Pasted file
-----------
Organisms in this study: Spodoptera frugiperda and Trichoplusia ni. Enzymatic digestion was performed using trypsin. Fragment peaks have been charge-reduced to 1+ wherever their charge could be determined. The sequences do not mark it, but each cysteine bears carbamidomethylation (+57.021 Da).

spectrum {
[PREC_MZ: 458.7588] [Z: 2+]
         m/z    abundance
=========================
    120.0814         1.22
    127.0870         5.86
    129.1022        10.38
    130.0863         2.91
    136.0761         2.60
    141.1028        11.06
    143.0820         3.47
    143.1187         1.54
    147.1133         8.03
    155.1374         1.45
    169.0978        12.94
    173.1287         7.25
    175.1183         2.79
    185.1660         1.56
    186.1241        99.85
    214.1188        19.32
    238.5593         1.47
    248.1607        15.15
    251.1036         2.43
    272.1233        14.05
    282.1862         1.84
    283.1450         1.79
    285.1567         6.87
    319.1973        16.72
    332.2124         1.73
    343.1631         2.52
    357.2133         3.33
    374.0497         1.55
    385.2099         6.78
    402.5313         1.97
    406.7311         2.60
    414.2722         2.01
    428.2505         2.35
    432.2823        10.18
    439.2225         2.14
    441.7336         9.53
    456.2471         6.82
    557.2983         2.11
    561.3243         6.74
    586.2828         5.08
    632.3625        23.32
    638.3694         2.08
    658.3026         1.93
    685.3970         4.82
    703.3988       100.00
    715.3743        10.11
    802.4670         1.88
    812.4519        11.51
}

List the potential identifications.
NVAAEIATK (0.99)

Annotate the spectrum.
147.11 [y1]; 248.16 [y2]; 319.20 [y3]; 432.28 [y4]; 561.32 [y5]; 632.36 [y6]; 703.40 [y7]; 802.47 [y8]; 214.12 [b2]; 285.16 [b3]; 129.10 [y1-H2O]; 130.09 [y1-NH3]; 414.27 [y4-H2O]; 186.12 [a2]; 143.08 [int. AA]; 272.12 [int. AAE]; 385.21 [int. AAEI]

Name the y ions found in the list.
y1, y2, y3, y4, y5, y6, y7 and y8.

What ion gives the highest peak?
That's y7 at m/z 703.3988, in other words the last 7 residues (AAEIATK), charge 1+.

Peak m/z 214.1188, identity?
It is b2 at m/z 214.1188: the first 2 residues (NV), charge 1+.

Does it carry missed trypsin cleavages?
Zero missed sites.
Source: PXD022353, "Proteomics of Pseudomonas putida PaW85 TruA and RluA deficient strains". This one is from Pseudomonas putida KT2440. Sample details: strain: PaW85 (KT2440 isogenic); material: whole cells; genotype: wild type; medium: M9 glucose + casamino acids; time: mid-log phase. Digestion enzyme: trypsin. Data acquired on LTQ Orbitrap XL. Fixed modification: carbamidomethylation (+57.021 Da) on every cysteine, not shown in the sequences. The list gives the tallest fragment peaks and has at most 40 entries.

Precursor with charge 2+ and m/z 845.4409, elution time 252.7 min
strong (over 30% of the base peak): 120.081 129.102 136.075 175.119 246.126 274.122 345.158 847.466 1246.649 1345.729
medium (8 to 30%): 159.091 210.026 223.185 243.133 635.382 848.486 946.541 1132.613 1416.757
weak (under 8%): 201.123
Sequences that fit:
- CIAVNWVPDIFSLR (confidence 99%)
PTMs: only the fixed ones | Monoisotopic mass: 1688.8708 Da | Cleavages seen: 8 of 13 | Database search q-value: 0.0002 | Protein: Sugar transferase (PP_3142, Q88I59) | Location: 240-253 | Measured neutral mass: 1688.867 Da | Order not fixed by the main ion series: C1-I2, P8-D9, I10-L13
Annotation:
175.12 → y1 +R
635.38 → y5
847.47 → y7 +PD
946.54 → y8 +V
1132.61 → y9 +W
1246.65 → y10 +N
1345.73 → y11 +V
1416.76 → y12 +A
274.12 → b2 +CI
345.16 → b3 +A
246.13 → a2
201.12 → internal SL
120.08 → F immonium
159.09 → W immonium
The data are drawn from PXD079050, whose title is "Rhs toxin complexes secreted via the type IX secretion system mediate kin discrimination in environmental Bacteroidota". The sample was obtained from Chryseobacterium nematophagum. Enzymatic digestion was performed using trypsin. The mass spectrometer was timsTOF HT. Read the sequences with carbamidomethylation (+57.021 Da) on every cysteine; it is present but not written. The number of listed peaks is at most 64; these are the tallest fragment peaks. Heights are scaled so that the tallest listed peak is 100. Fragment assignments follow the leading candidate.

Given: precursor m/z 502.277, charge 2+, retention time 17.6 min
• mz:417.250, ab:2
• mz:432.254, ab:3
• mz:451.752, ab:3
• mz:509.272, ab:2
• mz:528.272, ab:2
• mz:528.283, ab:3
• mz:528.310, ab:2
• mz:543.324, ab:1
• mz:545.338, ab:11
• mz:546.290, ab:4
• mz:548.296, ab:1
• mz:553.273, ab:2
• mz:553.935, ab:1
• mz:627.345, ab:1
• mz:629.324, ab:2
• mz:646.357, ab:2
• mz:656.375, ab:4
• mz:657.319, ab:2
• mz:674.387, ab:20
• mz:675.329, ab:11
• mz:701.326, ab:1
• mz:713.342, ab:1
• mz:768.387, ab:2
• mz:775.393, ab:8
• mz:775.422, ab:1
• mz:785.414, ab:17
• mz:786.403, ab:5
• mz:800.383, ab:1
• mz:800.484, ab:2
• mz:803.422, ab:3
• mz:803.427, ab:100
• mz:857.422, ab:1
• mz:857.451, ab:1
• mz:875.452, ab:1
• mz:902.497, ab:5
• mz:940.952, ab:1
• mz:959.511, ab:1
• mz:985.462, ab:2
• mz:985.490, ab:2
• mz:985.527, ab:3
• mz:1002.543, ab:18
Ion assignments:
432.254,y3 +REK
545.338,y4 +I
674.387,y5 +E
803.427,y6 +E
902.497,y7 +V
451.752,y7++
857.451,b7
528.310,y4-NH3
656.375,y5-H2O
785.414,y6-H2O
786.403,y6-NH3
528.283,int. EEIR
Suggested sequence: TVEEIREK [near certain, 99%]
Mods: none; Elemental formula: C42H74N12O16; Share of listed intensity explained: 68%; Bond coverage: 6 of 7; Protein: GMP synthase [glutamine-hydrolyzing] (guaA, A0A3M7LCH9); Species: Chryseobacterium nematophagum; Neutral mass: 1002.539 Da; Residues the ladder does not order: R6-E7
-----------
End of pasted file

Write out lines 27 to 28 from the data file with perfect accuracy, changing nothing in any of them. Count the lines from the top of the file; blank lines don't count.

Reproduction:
    283.1450         1.79
    285.1567         6.87